Over time, properties' assessed values grow increasingly out of line with their market values, and some owners wind up paying too much, while others pay too little. Jersey City hasn't reassessed in 27 years, Elizabeth in 39 years and Dunellen in 33 years, according to the state.

ALSO: Christie vetoes bill forcing state to post 'nonsensical' property tax data

"The Division of Taxation is reluctantly taking this action because the Hudson, Middlesex and Union county tax boards have failed to do what they are supposed to do," Treasury spokesman Joe Perone said. "The state has been more than patient in trying to convince the county tax boards to meet obligations, but they have been lax in enforcement because revaluations are unpopular."

In a news release, the state also calls out Westfield, South River, East Newark, Harrison, Roselle and Winfield. They are among 32 municipalities that have not reassessed in at least 25 years, Perone said.

This would be the first time in four decades that the division is invoking its authority to force a municipality to reassess its property "because it's clear that the county tax boards and the three municipalities have no interest in complying with the law," he said.

More

Posted on: 2015/11/19 16:03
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Re: Jersey City mayor-elect orders end to citywide reval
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When Hoboken's reval went through, it did not have the upheavals of the JC's 1988 reval. The reason? Hoboken does not grant tax abatements as graciously as JC so more of the property is in the ratable base. Our reval will be rough because nearly one fourth to third of JC is tax abated in some form. I read on some web site, it could be Hoboken 411 that properties after their recent reval were paying $6,000 for assessment at $350,000.

Posted on: 2015/11/19 15:47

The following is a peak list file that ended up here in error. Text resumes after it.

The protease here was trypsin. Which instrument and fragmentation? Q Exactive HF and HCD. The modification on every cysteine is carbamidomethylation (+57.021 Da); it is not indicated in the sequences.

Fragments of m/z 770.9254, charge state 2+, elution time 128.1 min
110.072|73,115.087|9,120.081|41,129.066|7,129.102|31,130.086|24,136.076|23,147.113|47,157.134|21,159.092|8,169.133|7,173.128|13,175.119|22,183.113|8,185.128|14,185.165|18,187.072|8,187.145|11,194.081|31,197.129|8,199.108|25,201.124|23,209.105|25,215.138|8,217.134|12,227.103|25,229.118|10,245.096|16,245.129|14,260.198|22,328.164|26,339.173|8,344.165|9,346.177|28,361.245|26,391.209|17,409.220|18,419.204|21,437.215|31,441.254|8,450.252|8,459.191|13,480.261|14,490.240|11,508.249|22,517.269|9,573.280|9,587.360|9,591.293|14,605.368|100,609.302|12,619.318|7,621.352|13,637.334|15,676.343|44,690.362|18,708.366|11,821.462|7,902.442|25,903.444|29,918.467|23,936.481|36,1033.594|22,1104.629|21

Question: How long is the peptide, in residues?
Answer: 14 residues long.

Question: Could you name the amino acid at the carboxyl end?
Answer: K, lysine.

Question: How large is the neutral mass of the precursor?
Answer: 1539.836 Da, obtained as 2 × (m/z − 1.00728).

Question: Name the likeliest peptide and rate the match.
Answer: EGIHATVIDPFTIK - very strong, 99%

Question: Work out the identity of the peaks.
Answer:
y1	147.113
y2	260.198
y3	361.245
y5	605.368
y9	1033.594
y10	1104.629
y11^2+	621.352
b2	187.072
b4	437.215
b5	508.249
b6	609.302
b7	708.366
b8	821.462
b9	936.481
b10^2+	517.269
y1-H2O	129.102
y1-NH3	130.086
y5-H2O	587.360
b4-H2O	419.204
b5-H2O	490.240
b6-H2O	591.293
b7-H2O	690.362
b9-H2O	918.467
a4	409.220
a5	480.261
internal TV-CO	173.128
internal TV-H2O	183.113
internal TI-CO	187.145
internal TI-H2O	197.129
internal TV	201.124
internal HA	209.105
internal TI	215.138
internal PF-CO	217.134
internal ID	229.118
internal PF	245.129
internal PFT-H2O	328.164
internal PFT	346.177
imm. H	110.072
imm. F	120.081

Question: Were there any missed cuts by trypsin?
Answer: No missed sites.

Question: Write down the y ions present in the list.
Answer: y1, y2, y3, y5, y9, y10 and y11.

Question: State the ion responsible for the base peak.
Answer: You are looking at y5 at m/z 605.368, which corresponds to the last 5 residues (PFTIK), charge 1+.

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Re: Jersey City mayor-elect orders end to citywide reval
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Yvonne wrote:
Brewster - Yes, I have appealed after the 1988 reval, but I never had a tax abatement. As far as proof, the attorney McCann, not the former mayor did the appeals in tax court after an abated expired especially for Newport. I remember when McCann won the tax appeals for Newport Garage. When the city does the bond ordinances, the major developer might be listed. If you really want to know ask the city's business administration for the list.


While it would not surprise me at all there are different rules for those who pay to play, I'm still not buying that this is all there is to the story. There are people paying 100% (full market value x multiplier) all over, it's not unusual at all.

Posted on: 2015/11/19 15:39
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Re: Jersey City mayor-elect orders end to citywide reval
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jcwalkingman wrote:
Is it true that a reval will not affect tax-abated properties? Or will they be affected by this?


Of course. Abatements are contracts. It is also precisely the reason why, if you are looking to buy right now, new construction with long term abatements are a much safer investment: you are guaranteed a fixed tax payment for a lengthy period of time. When the reval finally happen, all those brownstones paying under 10K on valuations of 1+ MM will see their tax bill double. Heck, some may see their tax bill triple.

Posted on: 2015/11/19 14:16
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Re: N.J. looking into whether to FORCE Jersey City reval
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bodhipooh wrote: